You may have heard the term “micro-finance” in news stories, or perhaps a friend or family member talked about how he or she is using this concept to help an impoverished person in another country.
Essentially, micro-finance is a form of banking that involves giving small loans to poor people to help enable them to get out of poverty. According to Scientific American, micro-finance was created by Grameen Foundation founder Muhammad Yunus; the original concept originated in the 1970s in Bangladesh.
How It Can Improve Lives
As the pioneer of micro-finance, Yunus used his own money to give very small loans to women in Bangladesh who were making bamboo furniture. Instead of having to rely on unfair or unethical loans that were designed to make money for a lender, Yunus found that providing tiny loans could make an enormous difference to the women. In addition, since traditional banks are unwilling to make such small loans, micro-finance allows hard-working impoverished people to get access to the money that they need to succeed. Over time, the poor person will pay back the money.
A classic example of how micro-finance can work is an impoverished woman in a third world country borrowing a very small sum like $40 to purchase some chickens. She raises the chickens and sells their eggs to people in her community, and as the chickens breed, her egg income increases and she also sells some of the chicks. Eventually she pays back the $40 and continues to raise chickens, which also provide a good source of nutrition to the people in her village.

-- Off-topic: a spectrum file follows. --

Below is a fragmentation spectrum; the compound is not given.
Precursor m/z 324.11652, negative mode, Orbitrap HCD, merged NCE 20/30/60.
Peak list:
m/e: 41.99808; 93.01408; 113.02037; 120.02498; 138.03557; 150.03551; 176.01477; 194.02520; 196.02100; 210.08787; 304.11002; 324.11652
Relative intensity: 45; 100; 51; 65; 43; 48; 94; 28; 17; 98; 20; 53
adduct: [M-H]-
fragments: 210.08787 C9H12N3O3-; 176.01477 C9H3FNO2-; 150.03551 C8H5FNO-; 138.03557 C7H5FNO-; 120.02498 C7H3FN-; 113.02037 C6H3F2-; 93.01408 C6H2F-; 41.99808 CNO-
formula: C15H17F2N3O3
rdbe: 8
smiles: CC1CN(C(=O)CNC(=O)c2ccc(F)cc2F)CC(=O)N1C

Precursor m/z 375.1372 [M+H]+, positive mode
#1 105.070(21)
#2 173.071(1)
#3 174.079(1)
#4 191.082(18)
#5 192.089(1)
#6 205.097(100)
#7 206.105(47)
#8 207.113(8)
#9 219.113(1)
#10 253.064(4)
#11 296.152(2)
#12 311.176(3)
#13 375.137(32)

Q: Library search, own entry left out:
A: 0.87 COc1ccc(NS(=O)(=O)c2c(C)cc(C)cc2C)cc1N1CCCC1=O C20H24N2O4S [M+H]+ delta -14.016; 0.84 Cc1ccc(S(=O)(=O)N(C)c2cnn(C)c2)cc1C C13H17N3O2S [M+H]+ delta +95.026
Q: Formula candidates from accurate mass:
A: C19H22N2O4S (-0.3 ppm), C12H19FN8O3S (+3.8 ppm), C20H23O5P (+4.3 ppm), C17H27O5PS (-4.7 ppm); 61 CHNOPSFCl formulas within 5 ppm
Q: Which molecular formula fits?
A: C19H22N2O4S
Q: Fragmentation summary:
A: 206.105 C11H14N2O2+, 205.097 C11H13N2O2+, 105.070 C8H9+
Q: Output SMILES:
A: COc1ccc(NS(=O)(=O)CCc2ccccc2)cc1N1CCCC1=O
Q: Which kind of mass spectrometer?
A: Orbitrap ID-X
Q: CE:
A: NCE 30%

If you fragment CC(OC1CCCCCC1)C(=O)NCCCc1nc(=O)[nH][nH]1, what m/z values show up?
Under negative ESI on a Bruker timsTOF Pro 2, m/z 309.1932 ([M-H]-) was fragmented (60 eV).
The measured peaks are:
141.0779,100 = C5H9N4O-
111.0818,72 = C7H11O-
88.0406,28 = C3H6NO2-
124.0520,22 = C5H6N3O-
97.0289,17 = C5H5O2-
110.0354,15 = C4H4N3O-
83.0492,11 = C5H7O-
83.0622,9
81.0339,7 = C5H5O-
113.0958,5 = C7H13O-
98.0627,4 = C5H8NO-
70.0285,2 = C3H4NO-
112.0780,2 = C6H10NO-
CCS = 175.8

How It Makes an Enormous Difference
Over the years, a number of micro-finance companies have been launched. One of them, called Kiva, was founded in 2005; the organization allows people to make loans as small as $25 that will help someone to start or grow a business, get access to clean energy or go to school. In the past 10 years, Kiva alone has allowed more than 1.5 million people to provide needed small loans to two million borrowers in more than 80 countries. During this time, according to Kiva, more than 97 percent of the $1 billion that has been lent to impoverished people has been paid back.
How to Get Started
One of the many appeals of micro-finance is that many people can take part in it. While you might not have an extra $3,000 sitting around to loan to someone halfway around the world, you probably have $25 that you can give to a go-getter who is determined to get out of poverty. To get started, Google something like “micro-finance companies” and select an organization to work with — Kiva and Whole Planet Foundation have both been around for some time and are good choices.
Once you have chosen a company, you will get the positive experience of loaning a small sum to someone and making a difference. A great and convenient way to do this is by using a cutting-edge smartphone like the iPhone 8; the phone has robust security features, like the fingerprint sensor, that are especially important to have when using your smartphone to make contributions to a worthy cause. As a bonus, the durability of the iPhone 8 and its ability to automatically back up your information will help keep your sensitive financial data from being lost. Since your iPhone 8 is typically with you at all times, you can use it to get updates on the benefactor of your loan, as well as make additional micro-finance loans safely and securely.